imprisonment of either description for a term which may extend to five years, or with fine, or with both, depending upon the degree of the use of criminal force and/or assault as the case may be. Expanding the scope of Section 354 in the above manner, would in our view, cover varied forms of sexual violence other than rape on women and female children.54

9.3.2 The lawmakers, in the Indian Penal Code have never contemplated upon the offence of “Attempt to commit rape”. Hence we propose to introduce a new section as follows –

375A. Attempt to commit rape:

Whoever attempts to commit an offence in the nature of ‘rape’ as described in Section 375 of this Code, shall be said to have committed the offence of attempt to rape, for which he shall be punished with imprisonment of either description for a term which may extend upto seven years.

9.3.3 Also considering the changing society and the subsequent need felt and demanded by and large, for the homosexuality laws, we propose the following amendment and hence the explanation to Sec. 377 shall be as follows-

Section 377- Unnatural offences

Whoever voluntarily has carnal intercourse-

(a)  against the consent of, with any man or woman shall be punished with imprisonment of either description for a term which may extend upto seven years, and shall also be liable to fine.

(b)  with any animal shall be punished with the imprisonment for a term which may extend to two years, or fine or both.

Explanation 1- Penetration is sufficient to constitute the carnal intercourse necessary to the offence described in this section.

Explanation 2- Consensual carnal intercourse, between a man and man or between a man and a woman, shall not constitute the offence under this section.

CHAPTER X

PRINCIPLE OF PROPORTIONALITY IN THE

PRESCRIPTION OF PUNISHMENT

10.1 The tenets of penology demands that punishment must be proportionate to the gravity of the offence, pragmatic and adequately deterrent, having due regard to its overall implications from all relevant angles, social, political and economic etc. In criminal law, the principle of proportionality must apply while prescribing liability according to the culpability of the kind of criminal conduct. Once the penal sanction has been established as a condemnatory institution to respond to criminal acts, its sentences ought to reflect the relative reprehension of those acts. Proportion between crime and punishment is a goal respected in principle, and in spite of errant notions it remains a strong influence in the determination of sentences.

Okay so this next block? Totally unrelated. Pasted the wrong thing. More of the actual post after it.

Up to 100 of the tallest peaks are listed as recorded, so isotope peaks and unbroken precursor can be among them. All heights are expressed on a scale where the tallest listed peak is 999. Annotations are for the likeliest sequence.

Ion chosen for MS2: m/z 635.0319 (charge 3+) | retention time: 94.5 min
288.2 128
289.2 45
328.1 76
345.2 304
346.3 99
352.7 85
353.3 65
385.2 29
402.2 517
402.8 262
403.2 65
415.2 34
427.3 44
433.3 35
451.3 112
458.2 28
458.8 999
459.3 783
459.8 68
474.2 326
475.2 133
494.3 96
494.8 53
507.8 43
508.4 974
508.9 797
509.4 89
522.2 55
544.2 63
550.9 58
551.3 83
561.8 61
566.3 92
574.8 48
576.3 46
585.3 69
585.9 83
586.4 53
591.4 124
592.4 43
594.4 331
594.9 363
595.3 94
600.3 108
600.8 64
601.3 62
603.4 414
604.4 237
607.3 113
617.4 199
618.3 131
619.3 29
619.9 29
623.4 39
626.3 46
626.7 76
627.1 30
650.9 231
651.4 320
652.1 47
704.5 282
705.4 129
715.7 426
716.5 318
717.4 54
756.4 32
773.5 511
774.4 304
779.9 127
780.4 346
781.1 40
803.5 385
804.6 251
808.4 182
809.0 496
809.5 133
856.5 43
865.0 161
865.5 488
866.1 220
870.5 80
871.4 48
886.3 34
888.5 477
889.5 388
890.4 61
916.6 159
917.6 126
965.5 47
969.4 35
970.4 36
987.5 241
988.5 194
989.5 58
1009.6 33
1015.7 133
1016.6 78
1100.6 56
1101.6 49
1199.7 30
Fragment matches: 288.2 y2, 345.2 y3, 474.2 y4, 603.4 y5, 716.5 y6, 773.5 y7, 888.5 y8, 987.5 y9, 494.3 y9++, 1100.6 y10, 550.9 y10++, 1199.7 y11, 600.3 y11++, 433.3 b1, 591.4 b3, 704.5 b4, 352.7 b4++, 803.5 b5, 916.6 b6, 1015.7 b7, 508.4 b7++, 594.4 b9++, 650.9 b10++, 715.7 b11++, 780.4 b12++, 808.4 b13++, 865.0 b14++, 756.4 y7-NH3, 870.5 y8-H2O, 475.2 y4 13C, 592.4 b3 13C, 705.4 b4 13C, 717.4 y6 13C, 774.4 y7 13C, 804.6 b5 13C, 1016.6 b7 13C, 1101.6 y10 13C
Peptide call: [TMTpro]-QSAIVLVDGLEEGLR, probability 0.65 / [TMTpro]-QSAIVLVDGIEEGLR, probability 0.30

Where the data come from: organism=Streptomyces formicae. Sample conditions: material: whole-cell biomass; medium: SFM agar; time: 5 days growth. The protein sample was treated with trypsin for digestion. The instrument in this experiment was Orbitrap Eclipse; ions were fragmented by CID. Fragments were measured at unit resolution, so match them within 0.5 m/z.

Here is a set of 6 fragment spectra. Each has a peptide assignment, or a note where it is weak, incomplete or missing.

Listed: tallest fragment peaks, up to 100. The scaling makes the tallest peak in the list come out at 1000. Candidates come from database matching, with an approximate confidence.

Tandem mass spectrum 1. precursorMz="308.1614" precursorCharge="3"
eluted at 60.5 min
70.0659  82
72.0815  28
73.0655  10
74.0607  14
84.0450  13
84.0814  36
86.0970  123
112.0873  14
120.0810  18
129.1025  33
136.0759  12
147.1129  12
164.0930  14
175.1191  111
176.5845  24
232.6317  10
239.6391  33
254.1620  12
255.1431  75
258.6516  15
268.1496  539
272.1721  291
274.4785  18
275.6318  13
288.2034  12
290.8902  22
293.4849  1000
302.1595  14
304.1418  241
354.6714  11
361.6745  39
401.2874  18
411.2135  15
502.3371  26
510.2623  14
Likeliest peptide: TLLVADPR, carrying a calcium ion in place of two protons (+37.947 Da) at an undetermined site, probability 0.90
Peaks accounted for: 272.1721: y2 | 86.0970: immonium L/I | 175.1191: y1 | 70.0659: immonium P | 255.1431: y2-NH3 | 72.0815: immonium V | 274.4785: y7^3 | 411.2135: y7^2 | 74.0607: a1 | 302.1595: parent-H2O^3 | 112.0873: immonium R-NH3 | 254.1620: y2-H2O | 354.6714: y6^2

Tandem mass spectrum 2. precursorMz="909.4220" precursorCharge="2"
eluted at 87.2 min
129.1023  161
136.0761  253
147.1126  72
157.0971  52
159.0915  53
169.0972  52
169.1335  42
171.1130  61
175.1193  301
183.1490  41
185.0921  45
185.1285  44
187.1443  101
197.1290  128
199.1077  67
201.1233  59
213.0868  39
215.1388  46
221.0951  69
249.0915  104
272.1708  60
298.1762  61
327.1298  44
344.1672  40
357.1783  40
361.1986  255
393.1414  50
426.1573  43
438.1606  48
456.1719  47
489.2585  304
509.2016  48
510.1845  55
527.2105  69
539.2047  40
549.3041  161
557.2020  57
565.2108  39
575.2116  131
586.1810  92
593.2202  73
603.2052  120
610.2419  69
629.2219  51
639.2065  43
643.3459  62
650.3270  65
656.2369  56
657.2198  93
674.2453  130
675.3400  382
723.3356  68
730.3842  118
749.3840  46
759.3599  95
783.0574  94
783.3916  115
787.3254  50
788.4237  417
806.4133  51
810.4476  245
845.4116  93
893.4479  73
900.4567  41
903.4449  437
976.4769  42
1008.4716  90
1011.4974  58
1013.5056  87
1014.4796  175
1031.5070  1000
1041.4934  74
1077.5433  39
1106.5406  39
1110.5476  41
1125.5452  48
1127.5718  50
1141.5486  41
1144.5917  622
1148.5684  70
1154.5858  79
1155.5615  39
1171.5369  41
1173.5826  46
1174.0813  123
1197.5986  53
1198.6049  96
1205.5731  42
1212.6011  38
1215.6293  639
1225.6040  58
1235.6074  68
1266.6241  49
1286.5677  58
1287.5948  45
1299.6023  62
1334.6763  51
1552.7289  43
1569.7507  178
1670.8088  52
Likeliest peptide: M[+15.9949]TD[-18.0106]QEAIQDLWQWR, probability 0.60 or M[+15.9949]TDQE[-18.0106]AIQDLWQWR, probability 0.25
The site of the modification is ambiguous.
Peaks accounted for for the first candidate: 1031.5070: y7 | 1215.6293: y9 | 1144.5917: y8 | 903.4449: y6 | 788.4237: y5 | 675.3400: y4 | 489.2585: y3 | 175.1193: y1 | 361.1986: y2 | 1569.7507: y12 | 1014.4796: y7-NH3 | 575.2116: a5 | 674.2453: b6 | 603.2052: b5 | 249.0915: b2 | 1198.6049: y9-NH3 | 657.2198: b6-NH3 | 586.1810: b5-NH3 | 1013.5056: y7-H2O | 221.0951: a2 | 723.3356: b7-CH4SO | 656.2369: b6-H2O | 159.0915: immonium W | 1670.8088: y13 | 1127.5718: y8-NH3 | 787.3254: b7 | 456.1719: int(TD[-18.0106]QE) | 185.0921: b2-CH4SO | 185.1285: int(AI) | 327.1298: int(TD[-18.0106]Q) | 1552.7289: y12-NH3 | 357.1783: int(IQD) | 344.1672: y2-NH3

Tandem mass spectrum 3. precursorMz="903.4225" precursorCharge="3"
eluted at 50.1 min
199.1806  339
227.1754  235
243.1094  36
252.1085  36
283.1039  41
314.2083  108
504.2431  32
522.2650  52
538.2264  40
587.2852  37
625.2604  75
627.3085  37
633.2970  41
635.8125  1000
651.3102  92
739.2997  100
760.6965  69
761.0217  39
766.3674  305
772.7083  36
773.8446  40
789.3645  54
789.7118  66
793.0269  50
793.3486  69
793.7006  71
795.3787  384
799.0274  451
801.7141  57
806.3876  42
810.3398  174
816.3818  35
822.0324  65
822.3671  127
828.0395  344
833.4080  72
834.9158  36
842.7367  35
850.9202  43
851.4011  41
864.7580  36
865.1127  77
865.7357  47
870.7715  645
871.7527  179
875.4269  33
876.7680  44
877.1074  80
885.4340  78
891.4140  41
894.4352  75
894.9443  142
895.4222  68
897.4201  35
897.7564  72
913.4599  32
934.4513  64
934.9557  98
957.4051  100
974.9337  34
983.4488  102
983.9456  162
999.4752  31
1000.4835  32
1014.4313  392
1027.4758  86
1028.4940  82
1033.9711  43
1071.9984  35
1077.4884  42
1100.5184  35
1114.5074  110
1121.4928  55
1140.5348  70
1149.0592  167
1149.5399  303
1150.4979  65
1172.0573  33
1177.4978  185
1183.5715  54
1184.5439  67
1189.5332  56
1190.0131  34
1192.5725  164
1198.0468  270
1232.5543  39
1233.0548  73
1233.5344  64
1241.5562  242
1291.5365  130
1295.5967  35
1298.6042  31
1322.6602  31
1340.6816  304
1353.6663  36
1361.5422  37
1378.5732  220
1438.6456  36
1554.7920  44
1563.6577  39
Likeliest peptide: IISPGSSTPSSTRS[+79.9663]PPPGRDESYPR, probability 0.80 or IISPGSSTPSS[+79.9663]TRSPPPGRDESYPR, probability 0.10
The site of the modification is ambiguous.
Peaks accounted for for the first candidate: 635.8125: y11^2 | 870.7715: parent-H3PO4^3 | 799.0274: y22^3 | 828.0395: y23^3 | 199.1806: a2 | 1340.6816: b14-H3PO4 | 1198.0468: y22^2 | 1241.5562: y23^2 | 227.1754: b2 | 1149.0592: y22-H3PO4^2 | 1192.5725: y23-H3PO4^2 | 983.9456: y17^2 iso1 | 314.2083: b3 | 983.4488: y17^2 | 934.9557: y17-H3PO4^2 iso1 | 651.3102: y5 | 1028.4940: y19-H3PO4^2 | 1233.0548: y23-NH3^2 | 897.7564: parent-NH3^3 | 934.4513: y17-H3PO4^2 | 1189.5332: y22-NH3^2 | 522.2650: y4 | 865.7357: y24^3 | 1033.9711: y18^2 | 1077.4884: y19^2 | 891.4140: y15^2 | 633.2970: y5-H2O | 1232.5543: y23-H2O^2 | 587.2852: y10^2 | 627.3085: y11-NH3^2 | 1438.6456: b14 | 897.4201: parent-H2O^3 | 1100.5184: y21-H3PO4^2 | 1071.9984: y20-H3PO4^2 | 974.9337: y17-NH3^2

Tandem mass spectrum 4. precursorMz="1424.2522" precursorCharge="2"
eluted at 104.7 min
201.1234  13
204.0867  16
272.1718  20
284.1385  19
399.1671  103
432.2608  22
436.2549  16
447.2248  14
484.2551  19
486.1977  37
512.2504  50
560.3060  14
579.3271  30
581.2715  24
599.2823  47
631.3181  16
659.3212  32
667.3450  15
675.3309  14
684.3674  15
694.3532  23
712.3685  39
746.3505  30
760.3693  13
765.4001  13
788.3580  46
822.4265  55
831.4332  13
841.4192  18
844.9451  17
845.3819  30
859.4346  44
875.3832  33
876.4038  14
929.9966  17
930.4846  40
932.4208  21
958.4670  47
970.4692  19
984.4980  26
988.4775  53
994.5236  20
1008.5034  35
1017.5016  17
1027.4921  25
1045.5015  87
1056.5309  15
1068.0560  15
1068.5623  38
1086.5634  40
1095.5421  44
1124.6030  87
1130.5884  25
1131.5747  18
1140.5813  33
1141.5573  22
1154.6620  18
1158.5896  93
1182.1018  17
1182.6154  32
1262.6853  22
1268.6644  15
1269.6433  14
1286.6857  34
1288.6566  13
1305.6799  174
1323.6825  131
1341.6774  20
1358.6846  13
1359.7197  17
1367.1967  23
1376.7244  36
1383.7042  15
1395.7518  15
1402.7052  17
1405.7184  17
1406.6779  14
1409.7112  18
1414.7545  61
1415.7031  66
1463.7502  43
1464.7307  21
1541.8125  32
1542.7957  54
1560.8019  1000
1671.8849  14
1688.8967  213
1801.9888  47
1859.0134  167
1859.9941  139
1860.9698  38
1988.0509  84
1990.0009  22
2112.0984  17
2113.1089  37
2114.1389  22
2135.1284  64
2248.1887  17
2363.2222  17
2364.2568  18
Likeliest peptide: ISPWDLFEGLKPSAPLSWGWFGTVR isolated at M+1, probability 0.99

10.2 Manu in his Manusmriti, the chief authority on Hindu jurisprudence his strongly believed that the “danda” “the scepter”, a symbol of the power and authority was created by God and only fear alone would make the human beings to swerve not from their duties. Manu sturdily has advocated the theory of deterrence as the purpose of punishment and the infliction of punishment should be according to the principles of natural justice. The king having fully considered the time and the place of the offence, the strength and the knowledge of the offender should justly inflict punishment on the offenders. The concept of the consideration of the offence and offender for the purpose of punishment falls in line with the modern principles of justice evolved by Jeremy Bentham and Ceseare Beccaria. Manu felt that only punishment can control all the human beings in the earth and gave utmost importance to punishment. However, he is chary of punishment given without proper judgment and felt that it may destroy the country.55